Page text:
Twelve percent (9 444) of the women reported mild sexual violence, 2.8% (2 219) moderate and 3.6% (2 805) severe (Table 1). Of the 14 468 women who reported sexual violence ever, 94.4 % reported having experienced this only previously, 1.6% only recently and 4% both recently and previously.

Table 1 Prevalence of sexual violence in the Norwegian mother and child cohort study, N = 78 660

Women reporting a history of sexual violence were significantly younger, more often unemployed and less frequently living with a partner (Table 2). In addition they more frequently reported smoking and alcohol consumption during early pregnancy, a BMI ≥30 and mental distress (Table 2). Women reporting sexual violence were significantly more likely to report other types of violence and abuse, both as a child and as an adult (Table 2). One thousand five hundred and thirty seven (1 537) women reported sexual abuse in Q3 without reporting sexual violence in Q1, of these, 1 134 reported childhood sexual abuse and 429 adult sexual abuse.

Table 2 Characteristics of women without and with a mild, moderate or severe history of sexual violence in the mother and child cohort study, N = 78 660 (column %)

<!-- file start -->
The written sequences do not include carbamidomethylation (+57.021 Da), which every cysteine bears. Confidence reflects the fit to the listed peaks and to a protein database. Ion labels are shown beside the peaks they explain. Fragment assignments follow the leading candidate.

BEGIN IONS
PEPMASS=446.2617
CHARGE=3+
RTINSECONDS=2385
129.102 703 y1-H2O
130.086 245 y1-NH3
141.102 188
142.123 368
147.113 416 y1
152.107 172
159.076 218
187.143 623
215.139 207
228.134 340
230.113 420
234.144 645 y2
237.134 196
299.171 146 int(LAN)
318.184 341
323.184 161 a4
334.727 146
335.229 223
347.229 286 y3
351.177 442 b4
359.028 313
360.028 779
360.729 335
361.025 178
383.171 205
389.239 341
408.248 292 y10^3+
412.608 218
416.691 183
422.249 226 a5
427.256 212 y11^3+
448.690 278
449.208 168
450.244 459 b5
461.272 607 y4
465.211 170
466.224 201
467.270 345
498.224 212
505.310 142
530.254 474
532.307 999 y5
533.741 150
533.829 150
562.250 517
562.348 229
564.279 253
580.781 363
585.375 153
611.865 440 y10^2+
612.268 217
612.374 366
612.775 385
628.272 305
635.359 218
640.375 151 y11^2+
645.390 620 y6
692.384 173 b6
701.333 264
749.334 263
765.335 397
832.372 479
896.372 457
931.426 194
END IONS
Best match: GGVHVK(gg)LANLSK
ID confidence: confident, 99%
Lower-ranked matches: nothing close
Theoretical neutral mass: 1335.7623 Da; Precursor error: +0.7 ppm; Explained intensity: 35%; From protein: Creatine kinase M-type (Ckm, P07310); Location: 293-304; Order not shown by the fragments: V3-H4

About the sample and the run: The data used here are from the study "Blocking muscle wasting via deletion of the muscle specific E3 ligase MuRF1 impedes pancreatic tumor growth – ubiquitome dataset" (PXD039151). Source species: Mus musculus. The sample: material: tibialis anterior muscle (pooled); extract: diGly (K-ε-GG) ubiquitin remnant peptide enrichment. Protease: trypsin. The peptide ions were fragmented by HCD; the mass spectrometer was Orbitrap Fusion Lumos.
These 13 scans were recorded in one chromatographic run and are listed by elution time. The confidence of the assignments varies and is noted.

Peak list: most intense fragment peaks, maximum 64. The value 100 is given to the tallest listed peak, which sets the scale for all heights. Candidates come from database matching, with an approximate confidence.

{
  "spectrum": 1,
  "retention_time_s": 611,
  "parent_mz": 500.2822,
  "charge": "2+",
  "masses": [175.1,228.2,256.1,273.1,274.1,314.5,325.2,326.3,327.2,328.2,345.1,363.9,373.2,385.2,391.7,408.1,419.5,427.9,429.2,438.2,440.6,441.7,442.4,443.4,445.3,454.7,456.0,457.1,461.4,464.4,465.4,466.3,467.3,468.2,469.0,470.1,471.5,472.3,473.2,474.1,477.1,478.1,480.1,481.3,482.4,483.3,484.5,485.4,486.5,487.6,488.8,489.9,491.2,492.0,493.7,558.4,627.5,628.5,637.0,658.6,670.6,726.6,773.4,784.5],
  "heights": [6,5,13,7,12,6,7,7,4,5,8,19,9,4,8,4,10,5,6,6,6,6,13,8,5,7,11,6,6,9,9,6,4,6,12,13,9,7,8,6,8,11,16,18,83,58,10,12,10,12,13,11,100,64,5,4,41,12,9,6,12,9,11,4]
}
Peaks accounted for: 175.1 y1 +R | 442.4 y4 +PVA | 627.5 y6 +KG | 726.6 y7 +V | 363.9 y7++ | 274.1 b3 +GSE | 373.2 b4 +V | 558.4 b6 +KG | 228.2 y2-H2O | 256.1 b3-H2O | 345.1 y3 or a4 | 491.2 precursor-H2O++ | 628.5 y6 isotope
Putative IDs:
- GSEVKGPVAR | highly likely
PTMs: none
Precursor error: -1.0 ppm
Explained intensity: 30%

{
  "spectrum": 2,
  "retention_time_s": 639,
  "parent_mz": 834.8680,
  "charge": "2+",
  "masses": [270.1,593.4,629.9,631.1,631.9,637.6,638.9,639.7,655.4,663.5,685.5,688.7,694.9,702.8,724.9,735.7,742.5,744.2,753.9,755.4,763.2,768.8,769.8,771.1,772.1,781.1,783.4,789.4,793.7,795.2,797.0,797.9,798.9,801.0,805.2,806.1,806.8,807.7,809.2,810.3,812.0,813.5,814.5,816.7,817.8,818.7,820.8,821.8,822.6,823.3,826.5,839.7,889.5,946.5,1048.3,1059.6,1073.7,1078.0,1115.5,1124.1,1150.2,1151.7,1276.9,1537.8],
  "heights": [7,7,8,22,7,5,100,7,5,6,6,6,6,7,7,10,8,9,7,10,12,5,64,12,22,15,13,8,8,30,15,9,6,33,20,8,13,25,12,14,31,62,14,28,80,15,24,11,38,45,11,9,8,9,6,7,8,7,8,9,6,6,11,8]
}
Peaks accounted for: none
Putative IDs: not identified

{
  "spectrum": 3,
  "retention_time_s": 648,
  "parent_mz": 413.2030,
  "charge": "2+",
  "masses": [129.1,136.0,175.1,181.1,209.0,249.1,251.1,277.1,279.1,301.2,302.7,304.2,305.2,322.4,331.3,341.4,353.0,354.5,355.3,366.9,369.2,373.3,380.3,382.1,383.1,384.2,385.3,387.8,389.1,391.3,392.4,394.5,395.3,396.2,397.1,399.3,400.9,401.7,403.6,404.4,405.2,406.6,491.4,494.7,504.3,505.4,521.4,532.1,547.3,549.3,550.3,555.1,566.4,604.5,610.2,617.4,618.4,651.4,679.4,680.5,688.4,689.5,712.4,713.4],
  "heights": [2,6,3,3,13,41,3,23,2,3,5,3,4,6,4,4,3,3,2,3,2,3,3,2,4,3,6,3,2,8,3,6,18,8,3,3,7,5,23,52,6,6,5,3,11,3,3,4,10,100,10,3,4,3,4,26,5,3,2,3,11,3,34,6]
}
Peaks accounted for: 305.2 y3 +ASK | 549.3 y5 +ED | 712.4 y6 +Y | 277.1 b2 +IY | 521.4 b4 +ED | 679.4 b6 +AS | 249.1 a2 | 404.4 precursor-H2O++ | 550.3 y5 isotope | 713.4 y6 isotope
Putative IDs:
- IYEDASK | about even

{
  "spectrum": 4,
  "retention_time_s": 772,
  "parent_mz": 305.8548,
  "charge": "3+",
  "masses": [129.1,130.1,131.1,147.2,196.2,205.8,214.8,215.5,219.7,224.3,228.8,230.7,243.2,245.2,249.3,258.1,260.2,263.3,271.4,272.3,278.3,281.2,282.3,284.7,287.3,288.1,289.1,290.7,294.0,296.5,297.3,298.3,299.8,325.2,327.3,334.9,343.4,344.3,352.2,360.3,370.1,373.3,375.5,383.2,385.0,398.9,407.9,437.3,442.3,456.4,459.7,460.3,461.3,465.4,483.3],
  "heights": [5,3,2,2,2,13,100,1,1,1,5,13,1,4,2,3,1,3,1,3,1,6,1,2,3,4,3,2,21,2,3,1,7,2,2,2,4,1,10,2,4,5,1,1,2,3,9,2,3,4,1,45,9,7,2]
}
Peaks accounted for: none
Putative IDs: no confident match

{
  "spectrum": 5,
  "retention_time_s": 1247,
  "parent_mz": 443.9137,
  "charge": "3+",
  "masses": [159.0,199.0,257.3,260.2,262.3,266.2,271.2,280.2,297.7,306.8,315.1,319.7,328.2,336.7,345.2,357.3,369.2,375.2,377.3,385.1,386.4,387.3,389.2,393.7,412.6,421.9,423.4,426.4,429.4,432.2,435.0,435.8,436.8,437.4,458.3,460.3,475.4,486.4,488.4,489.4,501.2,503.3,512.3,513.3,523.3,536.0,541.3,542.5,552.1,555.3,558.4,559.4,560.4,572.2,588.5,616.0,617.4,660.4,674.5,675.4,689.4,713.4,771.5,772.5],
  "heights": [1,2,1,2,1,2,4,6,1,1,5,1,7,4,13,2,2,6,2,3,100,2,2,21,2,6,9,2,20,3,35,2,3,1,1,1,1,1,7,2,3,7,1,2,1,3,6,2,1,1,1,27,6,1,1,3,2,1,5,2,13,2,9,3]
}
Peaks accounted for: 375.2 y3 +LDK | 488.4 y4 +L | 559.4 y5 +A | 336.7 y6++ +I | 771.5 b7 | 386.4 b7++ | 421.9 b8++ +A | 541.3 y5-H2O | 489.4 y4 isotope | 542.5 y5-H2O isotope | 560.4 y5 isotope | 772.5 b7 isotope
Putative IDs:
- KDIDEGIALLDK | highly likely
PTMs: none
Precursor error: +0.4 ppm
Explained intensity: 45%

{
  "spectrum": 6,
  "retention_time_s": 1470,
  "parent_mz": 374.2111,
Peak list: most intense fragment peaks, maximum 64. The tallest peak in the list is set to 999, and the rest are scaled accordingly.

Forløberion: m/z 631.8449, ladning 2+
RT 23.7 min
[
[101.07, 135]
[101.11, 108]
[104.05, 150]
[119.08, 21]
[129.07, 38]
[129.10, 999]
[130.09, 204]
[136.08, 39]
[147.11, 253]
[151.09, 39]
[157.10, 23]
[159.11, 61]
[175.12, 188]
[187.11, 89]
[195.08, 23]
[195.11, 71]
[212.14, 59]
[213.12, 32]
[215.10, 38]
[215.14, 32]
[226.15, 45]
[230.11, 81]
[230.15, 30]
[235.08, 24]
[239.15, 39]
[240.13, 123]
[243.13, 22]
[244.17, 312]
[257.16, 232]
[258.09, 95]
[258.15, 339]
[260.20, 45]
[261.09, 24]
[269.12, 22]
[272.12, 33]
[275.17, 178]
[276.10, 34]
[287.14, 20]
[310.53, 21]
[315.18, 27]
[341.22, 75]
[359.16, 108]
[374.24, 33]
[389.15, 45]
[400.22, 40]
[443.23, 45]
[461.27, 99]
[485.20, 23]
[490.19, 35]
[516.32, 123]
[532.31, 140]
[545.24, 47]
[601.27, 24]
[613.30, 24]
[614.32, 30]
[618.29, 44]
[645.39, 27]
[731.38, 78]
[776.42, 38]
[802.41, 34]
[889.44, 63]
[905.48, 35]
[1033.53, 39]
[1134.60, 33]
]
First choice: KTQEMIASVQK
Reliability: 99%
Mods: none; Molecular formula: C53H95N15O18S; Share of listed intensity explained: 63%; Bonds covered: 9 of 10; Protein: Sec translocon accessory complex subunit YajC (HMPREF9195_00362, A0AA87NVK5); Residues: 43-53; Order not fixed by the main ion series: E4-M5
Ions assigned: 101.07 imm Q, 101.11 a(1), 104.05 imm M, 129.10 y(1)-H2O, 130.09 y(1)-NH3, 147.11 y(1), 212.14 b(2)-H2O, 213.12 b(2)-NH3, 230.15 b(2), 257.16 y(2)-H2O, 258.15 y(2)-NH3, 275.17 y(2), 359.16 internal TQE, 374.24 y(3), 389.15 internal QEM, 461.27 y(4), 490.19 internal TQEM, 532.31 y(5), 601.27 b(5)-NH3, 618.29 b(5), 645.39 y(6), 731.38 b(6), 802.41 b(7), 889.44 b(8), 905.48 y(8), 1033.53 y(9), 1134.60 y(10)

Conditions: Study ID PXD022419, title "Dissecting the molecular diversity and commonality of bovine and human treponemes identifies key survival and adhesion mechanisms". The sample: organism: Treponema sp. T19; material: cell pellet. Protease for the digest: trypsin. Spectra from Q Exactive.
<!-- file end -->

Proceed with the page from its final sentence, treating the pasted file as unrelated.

All through pregnancy the proportion of women suffering from pregnancy-related physical symptoms was significantly higher among women with a history of sexual violence compared to women without such a history. Already at 0–4 weeks, 45% of the women with a history of severe sexual violence reported suffering one or more pregnancy-related physical symptoms, compared to 33.3% for women not reporting sexual violence (P > 0.001). At 21–24 weeks and 29–32 weeks, the proportion of women reporting suffering one or more symptoms had risen to 80.5% and 79.2% respectively for women reporting a history of sexual violence compared to 71.7% and 72.5% for those without a history of sexual violence (P > 0.001). Severe sexual violence was significantly associated with an increased duration of pregnancy-related symptoms (Table 3). An increasing level of severity of sexual violence was associated with an increasing probability of suffering for a longer period of time for the majority of the physical symptoms (Table 3). An increasing level of severity of sexual violence was also associated with an increasing probability of reporting ≥ 8 symptoms (Table 4). Compared to women not reporting sexual violence, those reporting mild sexual violence were nearly twice as likely to report ≥8 symptoms, crude OR 1.95 (1.85–2.06), while women reporting severe sexual violence were three times as likely to report ≥8 symptoms, crude OR 3.09 (2.84–3.36) (Table 4). These associations were attenuated, but still significant, when controlling for factors such as age and other types of violence and abuse (Table 4). In a dose–response fashion, the more types of violence and abuse to which women were exposed, the more likely they were to report ≥8 physical symptoms (not in the tables). The unadjusted OR for women with a history of any sexual violence (including all levels of severity) reporting ≥8 pregnancy-related physical symptoms was 2.24 (2.15–2.35). For women reporting two types, such as both any sexual violence and adult physical violence, the crude OR was 2.70 (2.54–2.87), and for any sexual violence and adult emotional abuse the crude OR was 2.86 (2.68–3.04). For women reporting three types: any sexual violence as well as adult physical violence and adult emotional abuse, the crude OR was 3.18 (2.93–3.44). Having experienced any sexual violence both recently and previously resulted in a stronger association with ≥ 8 symptoms, crude OR 3.07 (2.57–3.66), than only previously, crude OR 2.22 (2.12–2.34), and only recently, crude OR 1.73 (1.25–2.40) (not in the tables). A similar pattern was evident for each of the different levels of severity of sexual violence when analyzed separately (Table 5).